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Newspapers, The Engines Of Local Journalism, Face A Bleak Future

A photo illustration shows how many people have left the Denver Post since it won a Pulitzer Prize after the 2012 Aurora, Colorado theater shooting. (RJ Sangosti/Katie Wood/The Denver Post)
A photo illustration shows how many people have left the Denver Post since it won a Pulitzer Prize after the 2012 Aurora, Colorado theater shooting. (RJ Sangosti/Katie Wood/The Denver Post)

With David Folkenflik

The Denver Post calls out its hedge fund owners for cutting jobs. We’ll look at the future of local newspapers. It isn’t pretty.

This show airs Friday at 11 a.m. EST.

Guests:

Chuck Plunkett, editorial page editor of the Denver Post. ( @chuckplunkett)

Dahleen Glanton, columnist for the Chicago Tribune, member of the organizing committee of the Chicago Tribune Guild. ( @dahleeng)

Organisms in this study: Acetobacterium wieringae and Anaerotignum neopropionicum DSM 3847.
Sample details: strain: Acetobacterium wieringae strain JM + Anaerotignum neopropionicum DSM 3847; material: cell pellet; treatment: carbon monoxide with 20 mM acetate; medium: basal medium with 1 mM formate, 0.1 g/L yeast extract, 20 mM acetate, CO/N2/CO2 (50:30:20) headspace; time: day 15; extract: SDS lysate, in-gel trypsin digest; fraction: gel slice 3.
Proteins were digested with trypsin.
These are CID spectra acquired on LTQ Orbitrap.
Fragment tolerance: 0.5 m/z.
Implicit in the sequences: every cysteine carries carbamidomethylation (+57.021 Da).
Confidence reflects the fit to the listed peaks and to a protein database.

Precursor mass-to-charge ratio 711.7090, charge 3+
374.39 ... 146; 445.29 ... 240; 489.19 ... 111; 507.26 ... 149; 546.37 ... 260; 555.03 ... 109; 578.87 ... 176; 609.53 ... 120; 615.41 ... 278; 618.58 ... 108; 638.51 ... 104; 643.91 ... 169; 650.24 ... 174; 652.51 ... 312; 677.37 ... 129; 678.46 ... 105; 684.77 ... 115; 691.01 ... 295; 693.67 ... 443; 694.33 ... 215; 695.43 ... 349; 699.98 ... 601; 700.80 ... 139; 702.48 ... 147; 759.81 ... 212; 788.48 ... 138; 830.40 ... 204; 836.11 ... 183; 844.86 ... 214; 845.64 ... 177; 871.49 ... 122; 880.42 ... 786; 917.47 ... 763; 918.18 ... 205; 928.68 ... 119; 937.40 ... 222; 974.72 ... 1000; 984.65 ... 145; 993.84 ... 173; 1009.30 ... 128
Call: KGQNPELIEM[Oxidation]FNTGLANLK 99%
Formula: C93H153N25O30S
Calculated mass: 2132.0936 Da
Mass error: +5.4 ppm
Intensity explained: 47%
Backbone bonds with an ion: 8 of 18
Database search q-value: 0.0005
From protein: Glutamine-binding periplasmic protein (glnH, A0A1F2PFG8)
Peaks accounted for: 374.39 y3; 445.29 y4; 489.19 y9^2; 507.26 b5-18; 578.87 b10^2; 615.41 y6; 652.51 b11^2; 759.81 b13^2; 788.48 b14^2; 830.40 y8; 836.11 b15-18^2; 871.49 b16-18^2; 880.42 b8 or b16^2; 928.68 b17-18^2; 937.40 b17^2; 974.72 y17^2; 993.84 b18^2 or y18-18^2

From The Reading List:

Denver Post:  As Vultures Circle, The Denver Post Must Be Saved — “At The Denver Post on Monday, more than two dozen reporters, editors, photographers, videographers, page designers, digital producers and opinion staff will walk out the door. Our marching orders are to cut a full 30 by the start of July.”

NPR:  In Historic Move At Labor-Skeptic ‘Chicago Tribune,’ Newsroom Pushes To Form Union — “One of the nation’s oldest and most prestigious regional newspapers, The Chicago Tribune, could soon have a unionized staff. On Wednesday morning, journalists from its newsroom informed management that they are preparing to organize and that they have collected signatures from dozens of colleagues.”

In some parts of the country, local newspapers appear to nearing a full crisis. And it’s not simply a question of sweeping technological shifts or changes in the economy. Journalists at a growing number of metro papers say their owners are actively damaging them by extracting unreasonable profits. And these journalists are taking take an unusual public stand.

This hour, On Point: the threat to newspapers – what it means for how the news is covered – and for us.

David Folkenflik

Copyright 2020 NPR. To see more, visit https://www.npr.org.